The call to assist the dying is more than a career but a vocation. Pastoral Thanatology encompasses the essence of care of the dying by combining the psychology of the dying with a pastoral and theological care. This care follows the path of scripture and the teachings of Christ in caring for the dying by not only giving the proper attention to physical needs but to also spiritual needs. The care given by pastoral givers in nursing homes, counseling centers and hospitals parallels the Seven Corporal Works of Mercy. These seven works care for the physical needs of one’s neighbor and are scripturally based off the teachings and words of Christ.
Pastoral Care and the Seven Corporal Works of Mercy
One of the Seven Corporal Works of Mercy actually is to care actually to care or visit the sick. In that care, one does not only perform their duties but also answer a vocational call of service to their fellow man. Within the visitation or care of the sick, one finds themselves performing other acts of mercy which include giving drink, food, and clothing the naked. These are all actions Christ asks from his followers when he told his apostles and disciples that when you do these acts for the least of my brethren then you do it for me. Whilecare of the dying goes beyond the mere physical and even goes to the point of the Spiritual works of mercy where comfort and counsel become imperative, one cannot deny the sacred calling of nurses and other health care administers who take a simple chore and turn into an action of Christian excellence. These physical acts of mercy benefit all and should be cultivated as habitual actions of virtue within the soul of the caregiver. Through this, his or her actions will shine through and give the comfort and love the dying patient needs. Below are a list of the Seven Corporal Works of Mercy. To feed the hungry. To give drink to the thirsty. To clothe the naked. To give shelter to the homeless. To visit the imprisoned. To visit the sick. To bury the dead As one can see these simple seven acts of charity are actions that all Christians should undertake in their social obligations to the world. Yet what an excellent opportunity is presented for someone in pastoral care giving situation to practice these actions and share the love of God with the dying. While these initial actions are merely at the physical level and the spiritual acts and last rites remain the most important element to the dying, one cannot still neglect the physical needs of a human being. Our nature is comprised of spirit and flesh and God commands his people to respect both elements with love and dignity.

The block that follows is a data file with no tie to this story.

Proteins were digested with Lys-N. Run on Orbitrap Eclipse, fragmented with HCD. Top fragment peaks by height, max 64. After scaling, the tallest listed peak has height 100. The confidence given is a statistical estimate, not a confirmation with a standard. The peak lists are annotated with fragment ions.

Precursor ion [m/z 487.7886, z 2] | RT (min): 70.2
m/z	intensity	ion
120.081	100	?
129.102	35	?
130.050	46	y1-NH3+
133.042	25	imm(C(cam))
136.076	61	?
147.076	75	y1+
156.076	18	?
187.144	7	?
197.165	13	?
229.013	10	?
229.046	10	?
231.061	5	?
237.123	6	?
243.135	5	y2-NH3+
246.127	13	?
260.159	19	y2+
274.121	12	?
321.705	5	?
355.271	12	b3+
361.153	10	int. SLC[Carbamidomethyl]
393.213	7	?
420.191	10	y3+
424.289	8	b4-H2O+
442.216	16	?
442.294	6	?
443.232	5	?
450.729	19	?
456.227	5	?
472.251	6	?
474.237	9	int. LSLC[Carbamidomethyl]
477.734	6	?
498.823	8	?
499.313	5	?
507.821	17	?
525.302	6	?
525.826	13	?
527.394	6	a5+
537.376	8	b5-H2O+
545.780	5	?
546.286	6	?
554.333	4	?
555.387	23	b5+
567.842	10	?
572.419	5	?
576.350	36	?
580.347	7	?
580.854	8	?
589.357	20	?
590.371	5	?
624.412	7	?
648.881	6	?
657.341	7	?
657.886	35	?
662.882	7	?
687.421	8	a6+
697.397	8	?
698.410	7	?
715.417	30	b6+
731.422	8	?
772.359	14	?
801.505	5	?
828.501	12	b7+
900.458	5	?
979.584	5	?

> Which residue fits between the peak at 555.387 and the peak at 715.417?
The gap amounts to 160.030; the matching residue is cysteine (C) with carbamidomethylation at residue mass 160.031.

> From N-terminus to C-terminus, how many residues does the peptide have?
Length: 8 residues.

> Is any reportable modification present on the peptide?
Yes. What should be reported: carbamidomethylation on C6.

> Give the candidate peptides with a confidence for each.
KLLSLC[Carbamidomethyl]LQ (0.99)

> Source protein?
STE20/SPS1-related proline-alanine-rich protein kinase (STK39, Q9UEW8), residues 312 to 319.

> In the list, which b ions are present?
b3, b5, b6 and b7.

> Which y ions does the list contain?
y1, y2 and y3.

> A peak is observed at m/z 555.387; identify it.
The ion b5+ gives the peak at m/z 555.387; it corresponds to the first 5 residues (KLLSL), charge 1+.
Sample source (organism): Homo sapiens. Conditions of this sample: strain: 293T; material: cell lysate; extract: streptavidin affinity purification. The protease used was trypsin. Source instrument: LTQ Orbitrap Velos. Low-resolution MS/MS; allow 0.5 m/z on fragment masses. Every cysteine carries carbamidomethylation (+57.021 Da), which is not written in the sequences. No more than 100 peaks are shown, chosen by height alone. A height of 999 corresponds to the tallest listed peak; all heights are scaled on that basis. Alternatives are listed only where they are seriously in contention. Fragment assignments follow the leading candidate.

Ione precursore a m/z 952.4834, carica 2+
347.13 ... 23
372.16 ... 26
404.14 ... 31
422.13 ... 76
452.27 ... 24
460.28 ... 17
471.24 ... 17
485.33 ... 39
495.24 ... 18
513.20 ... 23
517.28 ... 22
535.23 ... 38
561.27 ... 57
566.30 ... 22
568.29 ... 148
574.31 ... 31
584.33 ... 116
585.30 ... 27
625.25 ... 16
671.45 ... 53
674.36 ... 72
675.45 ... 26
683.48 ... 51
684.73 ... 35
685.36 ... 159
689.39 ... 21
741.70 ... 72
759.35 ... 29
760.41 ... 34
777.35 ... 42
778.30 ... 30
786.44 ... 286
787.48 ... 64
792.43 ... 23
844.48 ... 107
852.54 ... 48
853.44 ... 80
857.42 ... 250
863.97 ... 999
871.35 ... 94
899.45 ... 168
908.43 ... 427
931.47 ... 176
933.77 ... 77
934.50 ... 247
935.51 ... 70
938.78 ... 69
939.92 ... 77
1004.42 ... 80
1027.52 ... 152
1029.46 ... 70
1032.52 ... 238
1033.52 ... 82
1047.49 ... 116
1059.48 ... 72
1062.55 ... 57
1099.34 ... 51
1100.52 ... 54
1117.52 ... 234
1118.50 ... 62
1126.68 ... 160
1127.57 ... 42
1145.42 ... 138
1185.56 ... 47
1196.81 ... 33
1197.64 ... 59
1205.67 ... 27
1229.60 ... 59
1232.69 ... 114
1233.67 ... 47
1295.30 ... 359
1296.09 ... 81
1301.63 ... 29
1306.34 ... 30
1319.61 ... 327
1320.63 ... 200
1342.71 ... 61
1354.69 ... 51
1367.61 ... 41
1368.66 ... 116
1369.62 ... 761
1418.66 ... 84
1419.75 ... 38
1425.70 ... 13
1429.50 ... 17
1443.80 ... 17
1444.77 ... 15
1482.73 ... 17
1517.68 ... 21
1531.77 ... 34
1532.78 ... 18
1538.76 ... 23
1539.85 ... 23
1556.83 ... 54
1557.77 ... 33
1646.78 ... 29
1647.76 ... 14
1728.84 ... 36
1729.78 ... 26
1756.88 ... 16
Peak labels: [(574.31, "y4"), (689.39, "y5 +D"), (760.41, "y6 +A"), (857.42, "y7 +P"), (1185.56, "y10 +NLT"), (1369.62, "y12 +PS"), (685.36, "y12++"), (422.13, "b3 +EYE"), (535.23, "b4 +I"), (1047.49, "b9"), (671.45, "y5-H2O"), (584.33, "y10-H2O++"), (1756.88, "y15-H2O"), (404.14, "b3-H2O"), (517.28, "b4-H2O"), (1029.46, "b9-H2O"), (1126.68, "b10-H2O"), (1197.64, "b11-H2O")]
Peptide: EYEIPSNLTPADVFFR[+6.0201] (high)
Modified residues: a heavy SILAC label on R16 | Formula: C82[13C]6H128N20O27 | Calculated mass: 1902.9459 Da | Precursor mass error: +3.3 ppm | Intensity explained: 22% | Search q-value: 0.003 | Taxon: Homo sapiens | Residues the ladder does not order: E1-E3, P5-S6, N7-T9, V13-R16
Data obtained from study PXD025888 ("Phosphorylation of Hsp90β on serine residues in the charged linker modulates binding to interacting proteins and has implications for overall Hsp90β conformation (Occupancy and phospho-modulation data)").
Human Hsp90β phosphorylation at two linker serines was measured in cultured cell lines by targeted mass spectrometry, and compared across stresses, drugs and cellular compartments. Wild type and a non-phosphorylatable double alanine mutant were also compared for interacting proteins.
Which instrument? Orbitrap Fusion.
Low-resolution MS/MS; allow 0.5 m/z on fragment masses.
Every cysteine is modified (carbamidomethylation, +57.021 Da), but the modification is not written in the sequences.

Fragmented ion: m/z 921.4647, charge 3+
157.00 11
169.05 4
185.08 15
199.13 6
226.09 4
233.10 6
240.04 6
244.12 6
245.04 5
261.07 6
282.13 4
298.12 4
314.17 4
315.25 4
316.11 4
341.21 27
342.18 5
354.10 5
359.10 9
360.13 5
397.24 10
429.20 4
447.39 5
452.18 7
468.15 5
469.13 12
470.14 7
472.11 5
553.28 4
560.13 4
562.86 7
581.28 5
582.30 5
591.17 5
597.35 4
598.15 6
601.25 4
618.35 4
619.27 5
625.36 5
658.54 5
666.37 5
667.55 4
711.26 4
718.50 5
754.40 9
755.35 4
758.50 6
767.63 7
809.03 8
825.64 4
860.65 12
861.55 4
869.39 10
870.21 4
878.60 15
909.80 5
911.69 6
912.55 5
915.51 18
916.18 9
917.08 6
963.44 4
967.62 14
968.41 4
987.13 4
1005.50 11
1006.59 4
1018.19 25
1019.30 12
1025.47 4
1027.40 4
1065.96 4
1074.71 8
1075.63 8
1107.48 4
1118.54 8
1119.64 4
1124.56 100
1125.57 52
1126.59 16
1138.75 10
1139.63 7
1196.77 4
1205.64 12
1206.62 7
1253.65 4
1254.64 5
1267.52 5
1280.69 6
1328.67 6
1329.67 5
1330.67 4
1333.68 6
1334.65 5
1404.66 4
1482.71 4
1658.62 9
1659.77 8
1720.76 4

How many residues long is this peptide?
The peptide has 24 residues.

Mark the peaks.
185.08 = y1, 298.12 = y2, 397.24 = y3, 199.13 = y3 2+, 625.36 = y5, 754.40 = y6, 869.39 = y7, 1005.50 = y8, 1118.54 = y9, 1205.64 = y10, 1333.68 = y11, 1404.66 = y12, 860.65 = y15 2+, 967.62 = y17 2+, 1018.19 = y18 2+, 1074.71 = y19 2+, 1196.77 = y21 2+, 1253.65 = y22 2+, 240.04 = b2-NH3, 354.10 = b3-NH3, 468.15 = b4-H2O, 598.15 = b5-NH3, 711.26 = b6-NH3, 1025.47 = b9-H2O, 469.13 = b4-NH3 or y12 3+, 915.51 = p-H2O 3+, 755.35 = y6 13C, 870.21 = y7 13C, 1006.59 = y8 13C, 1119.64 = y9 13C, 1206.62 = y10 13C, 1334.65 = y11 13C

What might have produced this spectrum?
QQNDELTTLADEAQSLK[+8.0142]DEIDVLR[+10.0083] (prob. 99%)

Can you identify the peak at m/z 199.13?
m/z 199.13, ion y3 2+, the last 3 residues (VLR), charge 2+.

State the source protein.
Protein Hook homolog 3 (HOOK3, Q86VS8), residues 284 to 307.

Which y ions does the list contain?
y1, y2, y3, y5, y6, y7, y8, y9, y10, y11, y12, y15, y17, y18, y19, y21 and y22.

Mark Moran, MA, GC-C, SCC-C